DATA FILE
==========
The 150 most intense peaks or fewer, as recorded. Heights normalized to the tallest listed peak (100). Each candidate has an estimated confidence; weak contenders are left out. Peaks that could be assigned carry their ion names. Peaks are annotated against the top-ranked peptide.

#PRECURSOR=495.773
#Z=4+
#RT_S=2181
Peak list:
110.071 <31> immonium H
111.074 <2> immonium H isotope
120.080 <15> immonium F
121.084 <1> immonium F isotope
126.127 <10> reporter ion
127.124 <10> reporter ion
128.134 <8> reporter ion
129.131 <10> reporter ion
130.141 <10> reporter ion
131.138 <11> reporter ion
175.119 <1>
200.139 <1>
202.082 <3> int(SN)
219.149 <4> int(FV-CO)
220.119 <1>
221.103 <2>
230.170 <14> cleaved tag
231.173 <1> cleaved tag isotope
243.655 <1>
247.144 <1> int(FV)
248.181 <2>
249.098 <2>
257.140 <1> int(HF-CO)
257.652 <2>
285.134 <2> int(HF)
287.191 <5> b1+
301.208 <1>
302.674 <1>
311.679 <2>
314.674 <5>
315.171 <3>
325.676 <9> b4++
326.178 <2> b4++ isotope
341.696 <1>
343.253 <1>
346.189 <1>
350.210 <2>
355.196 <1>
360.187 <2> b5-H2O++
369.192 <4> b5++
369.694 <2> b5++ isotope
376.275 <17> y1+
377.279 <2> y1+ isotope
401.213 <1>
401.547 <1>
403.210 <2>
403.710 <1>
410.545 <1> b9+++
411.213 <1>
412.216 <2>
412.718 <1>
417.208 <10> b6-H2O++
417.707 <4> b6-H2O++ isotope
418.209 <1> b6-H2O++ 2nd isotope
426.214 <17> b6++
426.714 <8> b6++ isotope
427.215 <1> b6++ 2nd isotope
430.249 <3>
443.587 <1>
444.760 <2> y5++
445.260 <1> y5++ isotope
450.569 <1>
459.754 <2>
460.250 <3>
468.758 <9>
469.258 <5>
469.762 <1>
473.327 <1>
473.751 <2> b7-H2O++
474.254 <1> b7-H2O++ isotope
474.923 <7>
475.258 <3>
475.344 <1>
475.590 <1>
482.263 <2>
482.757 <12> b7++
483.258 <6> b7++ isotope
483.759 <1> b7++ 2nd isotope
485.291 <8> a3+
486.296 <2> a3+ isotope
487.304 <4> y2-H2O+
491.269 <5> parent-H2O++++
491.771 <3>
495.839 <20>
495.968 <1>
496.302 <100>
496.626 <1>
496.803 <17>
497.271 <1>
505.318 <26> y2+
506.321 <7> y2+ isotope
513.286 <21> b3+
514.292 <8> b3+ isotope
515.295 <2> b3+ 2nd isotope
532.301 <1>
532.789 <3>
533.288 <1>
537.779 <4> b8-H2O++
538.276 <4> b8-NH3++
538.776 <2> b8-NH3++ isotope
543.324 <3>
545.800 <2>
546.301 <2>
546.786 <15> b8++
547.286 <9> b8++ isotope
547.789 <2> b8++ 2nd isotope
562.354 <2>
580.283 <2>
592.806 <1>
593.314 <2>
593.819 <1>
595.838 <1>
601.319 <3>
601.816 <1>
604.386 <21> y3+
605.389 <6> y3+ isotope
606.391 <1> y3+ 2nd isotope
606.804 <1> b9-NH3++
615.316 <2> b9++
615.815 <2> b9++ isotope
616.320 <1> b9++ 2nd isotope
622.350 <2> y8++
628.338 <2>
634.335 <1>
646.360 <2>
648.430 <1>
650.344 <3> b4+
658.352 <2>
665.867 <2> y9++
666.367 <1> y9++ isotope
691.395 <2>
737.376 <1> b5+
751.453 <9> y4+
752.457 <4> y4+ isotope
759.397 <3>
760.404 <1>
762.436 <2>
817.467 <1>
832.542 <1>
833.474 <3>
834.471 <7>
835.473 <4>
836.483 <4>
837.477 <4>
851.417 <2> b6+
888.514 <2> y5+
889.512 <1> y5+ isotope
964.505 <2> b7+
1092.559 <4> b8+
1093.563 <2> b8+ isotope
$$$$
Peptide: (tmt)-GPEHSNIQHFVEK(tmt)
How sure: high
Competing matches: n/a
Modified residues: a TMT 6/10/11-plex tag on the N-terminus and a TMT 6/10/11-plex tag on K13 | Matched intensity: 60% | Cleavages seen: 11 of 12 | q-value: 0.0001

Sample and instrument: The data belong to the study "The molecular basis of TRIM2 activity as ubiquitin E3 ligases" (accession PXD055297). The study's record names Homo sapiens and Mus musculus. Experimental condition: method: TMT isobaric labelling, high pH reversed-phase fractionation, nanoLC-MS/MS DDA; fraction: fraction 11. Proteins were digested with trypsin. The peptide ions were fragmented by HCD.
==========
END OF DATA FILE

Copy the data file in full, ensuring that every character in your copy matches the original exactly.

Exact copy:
The 150 most intense peaks or fewer, as recorded. Heights normalized to the tallest listed peak (100). Each candidate has an estimated confidence; weak contenders are left out. Peaks that could be assigned carry their ion names. Peaks are annotated against the top-ranked peptide.

#PRECURSOR=495.773
#Z=4+
#RT_S=2181
Peak list:
110.071 <31> immonium H
111.074 <2> immonium H isotope
120.080 <15> immonium F
121.084 <1> immonium F isotope
126.127 <10> reporter ion
127.124 <10> reporter ion
128.134 <8> reporter ion
129.131 <10> reporter ion
130.141 <10> reporter ion
131.138 <11> reporter ion
175.119 <1>
200.139 <1>
202.082 <3> int(SN)
219.149 <4> int(FV-CO)
220.119 <1>
221.103 <2>
230.170 <14> cleaved tag
231.173 <1> cleaved tag isotope
243.655 <1>
247.144 <1> int(FV)
248.181 <2>
249.098 <2>
257.140 <1> int(HF-CO)
257.652 <2>
285.134 <2> int(HF)
287.191 <5> b1+
301.208 <1>
302.674 <1>
311.679 <2>
314.674 <5>
315.171 <3>
325.676 <9> b4++
326.178 <2> b4++ isotope
341.696 <1>
343.253 <1>
346.189 <1>
350.210 <2>
355.196 <1>
360.187 <2> b5-H2O++
369.192 <4> b5++
369.694 <2> b5++ isotope
376.275 <17> y1+
377.279 <2> y1+ isotope
401.213 <1>
401.547 <1>
403.210 <2>
403.710 <1>
410.545 <1> b9+++
411.213 <1>
412.216 <2>
412.718 <1>
417.208 <10> b6-H2O++
417.707 <4> b6-H2O++ isotope
418.209 <1> b6-H2O++ 2nd isotope
426.214 <17> b6++
426.714 <8> b6++ isotope
427.215 <1> b6++ 2nd isotope
430.249 <3>
443.587 <1>
444.760 <2> y5++
445.260 <1> y5++ isotope
450.569 <1>
459.754 <2>
460.250 <3>
468.758 <9>
469.258 <5>
469.762 <1>
473.327 <1>
473.751 <2> b7-H2O++
474.254 <1> b7-H2O++ isotope
474.923 <7>
475.258 <3>
475.344 <1>
475.590 <1>
482.263 <2>
482.757 <12> b7++
483.258 <6> b7++ isotope
483.759 <1> b7++ 2nd isotope
485.291 <8> a3+
486.296 <2> a3+ isotope
487.304 <4> y2-H2O+
491.269 <5> parent-H2O++++
491.771 <3>
495.839 <20>
495.968 <1>
496.302 <100>
496.626 <1>
496.803 <17>
497.271 <1>
505.318 <26> y2+
506.321 <7> y2+ isotope
513.286 <21> b3+
514.292 <8> b3+ isotope
515.295 <2> b3+ 2nd isotope
532.301 <1>
532.789 <3>
533.288 <1>
537.779 <4> b8-H2O++
538.276 <4> b8-NH3++
538.776 <2> b8-NH3++ isotope
543.324 <3>
545.800 <2>
546.301 <2>
546.786 <15> b8++
547.286 <9> b8++ isotope
547.789 <2> b8++ 2nd isotope
562.354 <2>
580.283 <2>
592.806 <1>
593.314 <2>
593.819 <1>
595.838 <1>
601.319 <3>
601.816 <1>
604.386 <21> y3+
605.389 <6> y3+ isotope
606.391 <1> y3+ 2nd isotope
606.804 <1> b9-NH3++
615.316 <2> b9++
615.815 <2> b9++ isotope
616.320 <1> b9++ 2nd isotope
622.350 <2> y8++
628.338 <2>
634.335 <1>
646.360 <2>
648.430 <1>
650.344 <3> b4+
658.352 <2>
665.867 <2> y9++
666.367 <1> y9++ isotope
691.395 <2>
737.376 <1> b5+
751.453 <9> y4+
752.457 <4> y4+ isotope
759.397 <3>
760.404 <1>
762.436 <2>
817.467 <1>
832.542 <1>
833.474 <3>
834.471 <7>
835.473 <4>
836.483 <4>
837.477 <4>
851.417 <2> b6+
888.514 <2> y5+
889.512 <1> y5+ isotope
964.505 <2> b7+
1092.559 <4> b8+
1093.563 <2> b8+ isotope
$$$$
Peptide: (tmt)-GPEHSNIQHFVEK(tmt)
How sure: high
Competing matches: n/a
Modified residues: a TMT 6/10/11-plex tag on the N-terminus and a TMT 6/10/11-plex tag on K13 | Matched intensity: 60% | Cleavages seen: 11 of 12 | q-value: 0.0001

Sample and instrument: The data belong to the study "The molecular basis of TRIM2 activity as ubiquitin E3 ligases" (accession PXD055297). The study's record names Homo sapiens and Mus musculus. Experimental condition: method: TMT isobaric labelling, high pH reversed-phase fractionation, nanoLC-MS/MS DDA; fraction: fraction 11. Proteins were digested with trypsin. The peptide ions were fragmented by HCD.